Can the Talmud save us from structural stupidity?

by Brian on July 3, 2022

in In the News,Jewish Holidays and Culture,Politics,The Old Country

American social psychologist and professor of ethical leadership at New York University Jonathan Haidt published an alarming article in the Atlantic magazine earlier this year that has since gone viral. 

Prof. Jonathan Haidt

In the piece, Why the Past 10 Years of American Life Have Been Uniquely Stupid, he asked provocatively: Is social media compatible with democracy? His somber conclusion: Probably not.

Dr. Micah Goodman, a research fellow at the Shalom Hartman Institute in Jerusalem and author most recently of The Wondering Jew, thinks he has a solution. And it’s taken straight out of Jewish tradition. 

Dr. Micah Goodman

We all need to do a better job at “living Talmudically,” he said during a webinar discussion with Haidt sponsored by Hartman.

In his Atlantic article, Haidt described the impact of sites like Facebook, Twitter and Instagram on democracy by invoking the metaphor of the Tower of Babel. 

Hubris! God declared, before destroying the tower and “confusing their language so that they may not understand each other.”

“That’s the curse of Babel,” Haidt explained during the webinar. “You live in this modern city, the tower comes down, and you can’t even talk to the people next to you. In the world today, our technology has fragmented our ability to communicate. Ironically, the more connected we are, the more difficult it becomes to share a common story.”

The issue really took hold in 2009 when Facebook added the “like” button and Twitter debuted “retweets.” If, before then, social media was about sharing pictures of your kids, after that it was “all about ‘performing’ to get more engagement,” Haidt said.

And what gets the most engagement? Anger. Fights. Entrenched positions

Social media users have become adept “at putting on performances and managing their personal brand—activities that might impress others but that do not deepen friendships,” Haidt lamented.

By 2014, college campus culture was in the throes of change, “so that we became afraid of saying anything, lest you be publicly shamed and maybe fired,” Haidt noted. When Gen Z began to graduate, “they took those norms into journalism and the arts. So, you see the use of social media to destroy people. We call that cancel culture.” 

The result is “a political and moral homogeneity that leads to structural stupidity,” he concluded. “If people are afraid to say, ‘wait a second, I think that’s wrong’ or ‘here’s some evidence against this or that view,’ then we lose dissent and stupid ideas get elevated. When our institutions also become structurally stupid, our society collapses. We cannot have a liberal democracy without strong institutions.”

Responding to Haidt in the webinar, Goodman blamed our contemporary social pickle on “the law of unintended consequences where, instead of being radically connected, we’ve become radically separated.”

Goodman compared what’s happening today in the “digital revolution” with a previous revolution. “If you were able to ask the entrepreneurs living in London during the industrial revolution if building a steam engine was a good idea, they’d have no clue that, 200 years later, the unintended consequences would lead to global warming and climate change.”

Fast food is a similar story. “French fries are very tasty. They’re cheap and fast,” Goodman exuded. “And now you see a crisis in health in the U.S., with rates of diabetes and obesity soaring.”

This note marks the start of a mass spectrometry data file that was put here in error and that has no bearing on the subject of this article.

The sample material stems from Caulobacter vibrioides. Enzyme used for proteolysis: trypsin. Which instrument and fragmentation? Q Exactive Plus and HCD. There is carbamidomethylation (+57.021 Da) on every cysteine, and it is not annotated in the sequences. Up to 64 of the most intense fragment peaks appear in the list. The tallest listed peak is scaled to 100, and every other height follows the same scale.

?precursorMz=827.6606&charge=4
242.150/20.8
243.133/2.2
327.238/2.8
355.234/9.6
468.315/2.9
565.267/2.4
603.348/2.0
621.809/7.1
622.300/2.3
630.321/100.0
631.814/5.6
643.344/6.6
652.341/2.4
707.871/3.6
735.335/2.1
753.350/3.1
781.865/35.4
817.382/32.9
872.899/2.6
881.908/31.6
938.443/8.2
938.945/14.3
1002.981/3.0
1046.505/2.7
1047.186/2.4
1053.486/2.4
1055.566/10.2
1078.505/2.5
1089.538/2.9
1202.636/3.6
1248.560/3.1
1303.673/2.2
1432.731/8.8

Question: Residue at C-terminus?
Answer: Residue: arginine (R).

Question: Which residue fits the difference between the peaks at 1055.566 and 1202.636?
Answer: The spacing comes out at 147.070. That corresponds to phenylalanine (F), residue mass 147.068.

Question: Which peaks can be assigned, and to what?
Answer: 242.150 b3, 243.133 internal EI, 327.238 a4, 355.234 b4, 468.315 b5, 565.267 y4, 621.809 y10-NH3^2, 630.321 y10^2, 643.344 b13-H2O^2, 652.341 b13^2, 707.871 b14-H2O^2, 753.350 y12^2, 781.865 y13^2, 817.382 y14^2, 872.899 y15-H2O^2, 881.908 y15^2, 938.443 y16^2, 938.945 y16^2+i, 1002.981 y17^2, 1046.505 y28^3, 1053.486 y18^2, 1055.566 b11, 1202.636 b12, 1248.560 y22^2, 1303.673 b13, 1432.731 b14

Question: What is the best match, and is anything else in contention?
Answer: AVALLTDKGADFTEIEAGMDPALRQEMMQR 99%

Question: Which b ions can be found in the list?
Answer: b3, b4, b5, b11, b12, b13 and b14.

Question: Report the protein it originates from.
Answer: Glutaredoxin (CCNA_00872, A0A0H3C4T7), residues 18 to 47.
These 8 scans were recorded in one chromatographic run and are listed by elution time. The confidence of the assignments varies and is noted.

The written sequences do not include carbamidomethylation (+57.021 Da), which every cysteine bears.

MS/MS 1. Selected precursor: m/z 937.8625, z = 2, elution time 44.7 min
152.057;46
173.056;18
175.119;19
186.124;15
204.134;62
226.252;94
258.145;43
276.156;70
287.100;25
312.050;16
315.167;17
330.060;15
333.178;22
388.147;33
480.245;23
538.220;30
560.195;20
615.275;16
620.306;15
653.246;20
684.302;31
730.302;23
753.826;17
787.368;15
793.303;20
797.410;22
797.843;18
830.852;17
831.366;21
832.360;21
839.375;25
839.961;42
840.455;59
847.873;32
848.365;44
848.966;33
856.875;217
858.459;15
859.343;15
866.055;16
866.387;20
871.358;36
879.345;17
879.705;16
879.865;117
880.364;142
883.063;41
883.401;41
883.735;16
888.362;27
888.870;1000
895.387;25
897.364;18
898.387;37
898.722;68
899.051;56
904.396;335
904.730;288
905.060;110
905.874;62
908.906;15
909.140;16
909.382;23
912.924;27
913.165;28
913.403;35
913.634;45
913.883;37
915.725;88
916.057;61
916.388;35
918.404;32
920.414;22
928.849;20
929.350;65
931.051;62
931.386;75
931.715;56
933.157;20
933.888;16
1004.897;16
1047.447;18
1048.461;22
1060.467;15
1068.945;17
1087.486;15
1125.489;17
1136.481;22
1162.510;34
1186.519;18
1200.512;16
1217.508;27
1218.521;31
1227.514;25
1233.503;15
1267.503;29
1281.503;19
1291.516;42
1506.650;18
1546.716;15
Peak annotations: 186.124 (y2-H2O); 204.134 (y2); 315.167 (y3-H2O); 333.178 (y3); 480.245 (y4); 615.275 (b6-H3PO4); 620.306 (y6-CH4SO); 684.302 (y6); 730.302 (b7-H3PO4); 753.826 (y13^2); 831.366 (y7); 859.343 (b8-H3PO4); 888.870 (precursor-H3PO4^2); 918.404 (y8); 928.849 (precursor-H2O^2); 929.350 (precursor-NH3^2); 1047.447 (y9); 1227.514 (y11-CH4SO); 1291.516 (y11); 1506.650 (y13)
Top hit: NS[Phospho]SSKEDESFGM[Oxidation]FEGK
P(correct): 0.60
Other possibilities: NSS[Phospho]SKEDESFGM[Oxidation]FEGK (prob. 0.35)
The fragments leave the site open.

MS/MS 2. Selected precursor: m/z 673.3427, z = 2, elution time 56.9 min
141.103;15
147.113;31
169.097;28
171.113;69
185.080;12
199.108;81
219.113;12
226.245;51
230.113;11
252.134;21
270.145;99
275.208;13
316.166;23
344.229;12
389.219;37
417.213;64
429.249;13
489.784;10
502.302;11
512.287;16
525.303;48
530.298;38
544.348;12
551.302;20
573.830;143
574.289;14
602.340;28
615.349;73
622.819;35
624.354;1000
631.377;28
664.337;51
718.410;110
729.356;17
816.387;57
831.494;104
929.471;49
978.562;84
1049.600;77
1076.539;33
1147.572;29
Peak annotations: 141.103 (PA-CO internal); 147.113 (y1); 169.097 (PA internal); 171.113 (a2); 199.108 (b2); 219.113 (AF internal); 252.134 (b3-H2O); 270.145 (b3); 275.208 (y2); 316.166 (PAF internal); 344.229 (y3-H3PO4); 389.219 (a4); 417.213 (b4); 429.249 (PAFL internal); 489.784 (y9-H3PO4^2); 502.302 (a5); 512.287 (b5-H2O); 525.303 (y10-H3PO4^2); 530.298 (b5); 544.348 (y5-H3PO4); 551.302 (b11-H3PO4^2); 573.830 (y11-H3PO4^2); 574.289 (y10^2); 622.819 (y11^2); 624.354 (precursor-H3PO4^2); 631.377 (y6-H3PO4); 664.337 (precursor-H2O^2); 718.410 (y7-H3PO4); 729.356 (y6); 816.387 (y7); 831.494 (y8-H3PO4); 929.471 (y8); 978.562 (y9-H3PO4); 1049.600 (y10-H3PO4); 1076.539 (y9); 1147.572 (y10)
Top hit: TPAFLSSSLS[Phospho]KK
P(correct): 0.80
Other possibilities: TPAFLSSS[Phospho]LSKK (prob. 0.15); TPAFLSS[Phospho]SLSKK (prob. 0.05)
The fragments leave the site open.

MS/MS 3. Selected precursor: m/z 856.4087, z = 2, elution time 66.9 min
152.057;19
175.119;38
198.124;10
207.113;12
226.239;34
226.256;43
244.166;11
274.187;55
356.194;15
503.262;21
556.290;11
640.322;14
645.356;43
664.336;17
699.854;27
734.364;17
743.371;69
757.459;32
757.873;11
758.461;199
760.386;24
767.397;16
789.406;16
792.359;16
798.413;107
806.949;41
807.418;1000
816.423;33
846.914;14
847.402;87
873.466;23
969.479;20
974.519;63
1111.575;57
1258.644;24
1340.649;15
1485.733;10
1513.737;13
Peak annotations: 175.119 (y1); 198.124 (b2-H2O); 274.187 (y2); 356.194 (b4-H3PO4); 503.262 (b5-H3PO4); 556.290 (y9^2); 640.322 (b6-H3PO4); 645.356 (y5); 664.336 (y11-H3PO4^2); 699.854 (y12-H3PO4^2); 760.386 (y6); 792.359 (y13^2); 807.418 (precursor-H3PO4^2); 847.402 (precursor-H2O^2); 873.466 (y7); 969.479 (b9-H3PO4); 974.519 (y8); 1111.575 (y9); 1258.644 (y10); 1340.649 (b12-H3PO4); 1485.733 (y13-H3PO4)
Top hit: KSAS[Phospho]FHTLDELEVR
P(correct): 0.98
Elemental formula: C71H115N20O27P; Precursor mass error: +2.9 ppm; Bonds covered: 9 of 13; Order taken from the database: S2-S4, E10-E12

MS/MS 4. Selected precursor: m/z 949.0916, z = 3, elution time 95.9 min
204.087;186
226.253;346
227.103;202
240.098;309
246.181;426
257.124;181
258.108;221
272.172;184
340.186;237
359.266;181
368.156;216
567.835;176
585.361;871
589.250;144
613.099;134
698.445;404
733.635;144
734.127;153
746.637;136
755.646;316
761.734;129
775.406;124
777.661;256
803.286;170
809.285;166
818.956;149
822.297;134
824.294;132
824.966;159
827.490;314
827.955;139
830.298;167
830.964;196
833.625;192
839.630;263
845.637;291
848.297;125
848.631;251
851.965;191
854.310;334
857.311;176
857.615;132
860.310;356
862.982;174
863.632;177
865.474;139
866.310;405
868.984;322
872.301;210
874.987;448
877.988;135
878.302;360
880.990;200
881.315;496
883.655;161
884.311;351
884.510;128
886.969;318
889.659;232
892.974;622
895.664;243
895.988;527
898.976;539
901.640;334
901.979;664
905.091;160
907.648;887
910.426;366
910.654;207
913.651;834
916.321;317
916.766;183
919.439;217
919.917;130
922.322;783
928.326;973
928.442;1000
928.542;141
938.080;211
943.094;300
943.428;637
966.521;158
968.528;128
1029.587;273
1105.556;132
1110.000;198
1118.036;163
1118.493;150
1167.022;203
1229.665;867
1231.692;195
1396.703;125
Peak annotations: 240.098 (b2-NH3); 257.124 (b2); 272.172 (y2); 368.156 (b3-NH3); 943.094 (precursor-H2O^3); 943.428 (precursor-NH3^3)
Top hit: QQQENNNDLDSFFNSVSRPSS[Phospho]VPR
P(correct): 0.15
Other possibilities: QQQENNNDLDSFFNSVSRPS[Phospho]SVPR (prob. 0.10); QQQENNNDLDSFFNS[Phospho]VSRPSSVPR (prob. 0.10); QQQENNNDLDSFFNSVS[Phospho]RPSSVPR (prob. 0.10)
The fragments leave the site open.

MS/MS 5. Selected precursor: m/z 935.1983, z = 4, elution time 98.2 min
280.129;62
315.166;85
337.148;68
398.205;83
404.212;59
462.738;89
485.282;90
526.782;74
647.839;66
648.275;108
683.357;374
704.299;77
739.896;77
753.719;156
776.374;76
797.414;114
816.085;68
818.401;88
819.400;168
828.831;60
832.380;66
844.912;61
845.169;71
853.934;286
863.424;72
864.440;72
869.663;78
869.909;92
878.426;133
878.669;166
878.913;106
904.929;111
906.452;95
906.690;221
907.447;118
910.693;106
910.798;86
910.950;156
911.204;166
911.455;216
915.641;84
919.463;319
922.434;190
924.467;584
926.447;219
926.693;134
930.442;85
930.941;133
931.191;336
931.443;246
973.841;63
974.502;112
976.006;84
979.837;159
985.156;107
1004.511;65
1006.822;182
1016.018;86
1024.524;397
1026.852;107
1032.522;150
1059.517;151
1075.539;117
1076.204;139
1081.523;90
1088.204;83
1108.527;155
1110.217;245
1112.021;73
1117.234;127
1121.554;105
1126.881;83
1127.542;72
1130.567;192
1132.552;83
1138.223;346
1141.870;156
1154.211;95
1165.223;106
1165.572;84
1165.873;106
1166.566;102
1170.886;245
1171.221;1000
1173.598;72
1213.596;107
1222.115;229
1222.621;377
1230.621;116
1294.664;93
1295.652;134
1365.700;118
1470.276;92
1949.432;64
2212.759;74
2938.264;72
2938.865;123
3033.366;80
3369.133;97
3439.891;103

What are the unintended consequences of the digital revolution? “Political polarization,” Goodman said. “The only difference is that, because everything is so fast these days, it’s only taken us 10 years to see we’re all going crazy.”

The answers, according to Goodman, lie in the Talmud.

“The Talmud is an ongoing argument,” Goodman said. Unlike most other legal codes which focus on the finalized law, “the Talmud erased the conclusions and canonized the arguments!”

This can be seen most evocatively in the inclusion of opinions from both the houses of Hillel and Shamai. “When we study Talmud, we’re obligated to learn about ideas we don’t live by,” Goodman explained. 

In that sense, the Talmud is essentially a metaphor for dialogue, for hearing opinions we may not agree with, for the sake of unity. 

“Jews are expected to know the opinion of Abaye, but to uphold the opinion of Rava; to study the positions of Shammai but live according to the positions of Hillel,” Goodman wrote in the articleOur Technology Sickness and How to Heal it.

The problem with social media,” Goodman said, is that “it is shrinking our mind to the size of our opinions. And that is an anti-Talmudic world.”

I experienced a dose of social media-powered toxic discourse firsthand recently when reading through the hundreds of comments on my article about puberty blocks and trans teens. Half the posts praised my arguments; the rest were largely vitriolic.

The comment that upset me most was the insinuation that I had no right to write about this topic because I had no skin in the game.

Nothing could be further from the truth. 

The inability – on both sides – to seriously entertain an opposing viewpoint, or to express an opinion without resorting to insults, is exactly what’s tearing society apart. 

Unfortunately, this is not one of those columns where I end with a bit of feel-good advice on how to solve a vexing problem. Yes, we would do better if we could all “live Talmudically,” as Goodman exhorts. I’m just not sure how we get there – or if we even can. 

Let’s just hope, if there’s another flood, metaphorical or real, the survivors on the next “ark” will have the foresight to pack a copy of the Talmud with them.

I first wrote about structural stupidity and the Talmud in The Jerusalem Post.

Leave a Comment

Previous post:

Next post: